1. (1)

    The time series analysis of total water storage and CO2 concentration change during 15 years,

  2. (2)

    Quantification the relationship between total water storage and atmospheric CO2 in national scale,

  3. (3)

    Finding the relationship between total water change and atmospheric CO2/ water discharge/water consumption over Iran.

Study area

Iran is located between 25° to 40°N latitude and 44° to 63°E longitude and has an area of 1,648,000 km2 (Fig. 1). Iran is known as an arid and semi-arid country. The elevation range is − 30 m to more than 5500 m, which has a significant influence on variety of climates. However, Iran has a large diversity of climatic regions with precipitation range (average of 120 mm yr−1 in the central and eastern provinces and averages of 2000 mm/yr in the northern regions of Iran) and temperature variation (range of – 20 °C in the northwest to 50 °C over southern Iran). There are two famous mountains in Iran. Alborz and Zagrous mountains are located in northern and western Iran. More than 50% of the area between Alborz and Zagrous is covered by salty swamps of Dasht-e-Kavir and Kavir-e-Lut. The entire Iran is constituted by six main catchments. The Caspian Sea, Urmia Lake, the Persian Gulf and the Gulf of Oman, the central plateau, the Kara-Kum, and the Lake Hamoon are located in northern, northwestern, southern, central, northeastern, and eastern Iran.

Figure 1
figure 1

The location of Iran in the Middle East and its neighboring countries. It is generated using the Generic Mapping Tools (GMT).


GRACE equivalent water height anomaly

The Gravity Recovery and Climate Experiment) GRACE) is a satellite mission to produce the global gravity field map in a spatial resolution of about 400 km every 30 days36,37. GRACE includes two identical satellites in 500 km altitude and 89.5° inclination, separated from each other by about 220 km along-track. GRACE presents a direct estimation of the monthly gravity field variations by observing the relative motion of the center-of-mass of the two satellites, which is measured with the highly accurate inter-satellite K-band microwave link. This mensuration is obtained by gravity variability over time on the land, which represents change in water mass after accounting for aliased signals and under certain considerations of temporal and spatial resolution38. In this study, we used data from level-2 of the GRACE satellites (Mascon) in the period from 2003 to 2015. The JPL RL06M Mascon solution provides for monthly gravity field variations in terms of equal-area 3 by 3 degree spherical cap Mascons. The data are available in the form of Equivalent Water Height (EWH) anomaly in mm for 0.5 degree cells and they were downloaded from (Table 1).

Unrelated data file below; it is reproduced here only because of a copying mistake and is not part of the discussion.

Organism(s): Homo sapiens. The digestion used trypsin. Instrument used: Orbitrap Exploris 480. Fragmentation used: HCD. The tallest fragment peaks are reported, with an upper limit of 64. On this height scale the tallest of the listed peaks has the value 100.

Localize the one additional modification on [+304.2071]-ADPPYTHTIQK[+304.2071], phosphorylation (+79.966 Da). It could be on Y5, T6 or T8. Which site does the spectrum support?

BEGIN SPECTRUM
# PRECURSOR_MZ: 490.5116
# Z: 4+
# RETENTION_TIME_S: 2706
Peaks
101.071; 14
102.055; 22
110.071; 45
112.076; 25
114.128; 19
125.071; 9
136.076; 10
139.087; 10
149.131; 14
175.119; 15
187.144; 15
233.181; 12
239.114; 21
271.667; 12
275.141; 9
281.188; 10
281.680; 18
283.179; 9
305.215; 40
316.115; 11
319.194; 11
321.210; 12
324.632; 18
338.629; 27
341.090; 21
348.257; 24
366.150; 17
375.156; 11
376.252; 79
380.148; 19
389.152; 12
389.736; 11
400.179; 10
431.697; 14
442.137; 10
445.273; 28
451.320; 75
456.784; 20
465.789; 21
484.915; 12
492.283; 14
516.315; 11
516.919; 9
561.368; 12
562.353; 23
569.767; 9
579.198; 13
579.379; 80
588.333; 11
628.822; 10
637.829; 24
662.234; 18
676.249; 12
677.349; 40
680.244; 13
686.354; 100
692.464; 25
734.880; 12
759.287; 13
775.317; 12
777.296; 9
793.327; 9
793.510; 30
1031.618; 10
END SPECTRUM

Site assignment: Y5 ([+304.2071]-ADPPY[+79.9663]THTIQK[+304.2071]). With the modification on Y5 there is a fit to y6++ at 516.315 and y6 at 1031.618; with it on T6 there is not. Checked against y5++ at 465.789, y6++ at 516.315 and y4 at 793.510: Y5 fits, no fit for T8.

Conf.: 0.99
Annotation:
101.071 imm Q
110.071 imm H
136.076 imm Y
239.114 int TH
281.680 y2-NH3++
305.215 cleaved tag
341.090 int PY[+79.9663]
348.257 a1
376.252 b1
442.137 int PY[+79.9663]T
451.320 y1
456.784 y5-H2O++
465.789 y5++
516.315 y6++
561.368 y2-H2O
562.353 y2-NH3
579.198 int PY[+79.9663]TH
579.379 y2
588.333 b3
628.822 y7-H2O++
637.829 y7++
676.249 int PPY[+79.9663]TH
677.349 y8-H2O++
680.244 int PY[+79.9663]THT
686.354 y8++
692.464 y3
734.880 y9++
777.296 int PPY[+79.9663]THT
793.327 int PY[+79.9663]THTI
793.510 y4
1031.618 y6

XCO2 Obs4MIPs product

We use the mean of XCO2 (Mole fraction of tropospheric CO2) data sets that retrieved from SCIAMACHY and TANSO-FTS sensors that onboard ENVISAT and GOSAT satellites, respectively39,40. XCO2 has no dimension (unit: mol/mol) explained as number of CO2 molecule divided by number of dry air molecule in an air vertical column. The Obs4MIPs product has been produced using Level-2 XCO2 products as input. Note that a resolution of 5° × 5° has been selected to ensure better noise control. In this study, GOSAT and SCIAMACHY were combined with Obs4MIPs algorithm and 2003 to 2015. Data were downloaded from Institute of Environmental Physics, University of Bremen (Table 1).

Precipitation and evaporation

We use the monthly data sets of the ERA5 dataset for both precipitation and evapotranspiration ( ERA5 dataset include hourly different climate parameters in atmosphere, hydrosphere and land, which is available from 1950 to present (Copernicus Climate Change Service (C3S)41) (Table 1).

Apart from above mentioned datasets, for the plausibility assessment of our results, we relied on data like statistics of piezometric wells, water discharge (springs, aqueducts, deep wells, semi-deep wells) and water consumption in three sectors (agriculture, industry and domestic) which were obtained from the site of Iran Water Resources Studies.